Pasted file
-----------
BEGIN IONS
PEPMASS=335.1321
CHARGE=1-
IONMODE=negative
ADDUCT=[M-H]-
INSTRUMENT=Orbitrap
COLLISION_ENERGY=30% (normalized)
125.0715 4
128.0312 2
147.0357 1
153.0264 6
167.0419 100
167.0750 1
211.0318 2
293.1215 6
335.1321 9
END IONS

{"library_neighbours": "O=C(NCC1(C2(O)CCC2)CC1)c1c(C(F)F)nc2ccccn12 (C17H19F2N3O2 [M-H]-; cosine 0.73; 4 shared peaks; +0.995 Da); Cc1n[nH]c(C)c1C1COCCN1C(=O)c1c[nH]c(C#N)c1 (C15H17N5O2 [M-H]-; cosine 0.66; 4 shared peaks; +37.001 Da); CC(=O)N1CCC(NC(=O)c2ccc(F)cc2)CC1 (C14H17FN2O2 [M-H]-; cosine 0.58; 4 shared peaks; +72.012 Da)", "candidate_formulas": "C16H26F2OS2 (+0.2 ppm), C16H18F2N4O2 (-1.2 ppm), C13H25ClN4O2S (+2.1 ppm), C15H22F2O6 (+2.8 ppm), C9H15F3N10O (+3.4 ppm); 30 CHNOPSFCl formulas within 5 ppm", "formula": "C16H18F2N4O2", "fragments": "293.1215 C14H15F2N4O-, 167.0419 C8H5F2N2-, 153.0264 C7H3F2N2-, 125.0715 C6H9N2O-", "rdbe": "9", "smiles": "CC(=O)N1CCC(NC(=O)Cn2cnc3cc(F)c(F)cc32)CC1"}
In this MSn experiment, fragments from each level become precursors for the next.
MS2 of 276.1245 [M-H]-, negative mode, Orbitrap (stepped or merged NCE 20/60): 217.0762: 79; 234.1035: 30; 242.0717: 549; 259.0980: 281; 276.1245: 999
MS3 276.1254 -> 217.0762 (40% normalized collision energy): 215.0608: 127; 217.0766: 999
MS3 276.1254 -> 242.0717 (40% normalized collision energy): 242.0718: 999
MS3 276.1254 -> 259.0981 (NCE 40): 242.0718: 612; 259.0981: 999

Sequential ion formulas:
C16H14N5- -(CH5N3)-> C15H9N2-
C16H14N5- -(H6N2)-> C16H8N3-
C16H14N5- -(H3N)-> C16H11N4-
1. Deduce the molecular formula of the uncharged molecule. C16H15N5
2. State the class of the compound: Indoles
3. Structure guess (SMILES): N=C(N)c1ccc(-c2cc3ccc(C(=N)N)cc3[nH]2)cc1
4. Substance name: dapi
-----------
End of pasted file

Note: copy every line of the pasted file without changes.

BEGIN IONS
PEPMASS=335.1321
CHARGE=1-
IONMODE=negative
ADDUCT=[M-H]-
INSTRUMENT=Orbitrap
COLLISION_ENERGY=30% (normalized)
125.0715 4
128.0312 2
147.0357 1
153.0264 6
167.0419 100
167.0750 1
211.0318 2
293.1215 6
335.1321 9
END IONS

{"library_neighbours": "O=C(NCC1(C2(O)CCC2)CC1)c1c(C(F)F)nc2ccccn12 (C17H19F2N3O2 [M-H]-; cosine 0.73; 4 shared peaks; +0.995 Da); Cc1n[nH]c(C)c1C1COCCN1C(=O)c1c[nH]c(C#N)c1 (C15H17N5O2 [M-H]-; cosine 0.66; 4 shared peaks; +37.001 Da); CC(=O)N1CCC(NC(=O)c2ccc(F)cc2)CC1 (C14H17FN2O2 [M-H]-; cosine 0.58; 4 shared peaks; +72.012 Da)", "candidate_formulas": "C16H26F2OS2 (+0.2 ppm), C16H18F2N4O2 (-1.2 ppm), C13H25ClN4O2S (+2.1 ppm), C15H22F2O6 (+2.8 ppm), C9H15F3N10O (+3.4 ppm); 30 CHNOPSFCl formulas within 5 ppm", "formula": "C16H18F2N4O2", "fragments": "293.1215 C14H15F2N4O-, 167.0419 C8H5F2N2-, 153.0264 C7H3F2N2-, 125.0715 C6H9N2O-", "rdbe": "9", "smiles": "CC(=O)N1CCC(NC(=O)Cn2cnc3cc(F)c(F)cc32)CC1"}
In this MSn experiment, fragments from each level become precursors for the next.
MS2 of 276.1245 [M-H]-, negative mode, Orbitrap (stepped or merged NCE 20/60): 217.0762: 79; 234.1035: 30; 242.0717: 549; 259.0980: 281; 276.1245: 999
MS3 276.1254 -> 217.0762 (40% normalized collision energy): 215.0608: 127; 217.0766: 999
MS3 276.1254 -> 242.0717 (40% normalized collision energy): 242.0718: 999
MS3 276.1254 -> 259.0981 (NCE 40): 242.0718: 612; 259.0981: 999

Sequential ion formulas:
C16H14N5- -(CH5N3)-> C15H9N2-
C16H14N5- -(H6N2)-> C16H8N3-
C16H14N5- -(H3N)-> C16H11N4-
1. Deduce the molecular formula of the uncharged molecule. C16H15N5
2. State the class of the compound: Indoles
3. Structure guess (SMILES): N=C(N)c1ccc(-c2cc3ccc(C(=N)N)cc3[nH]2)cc1
4. Substance name: dapi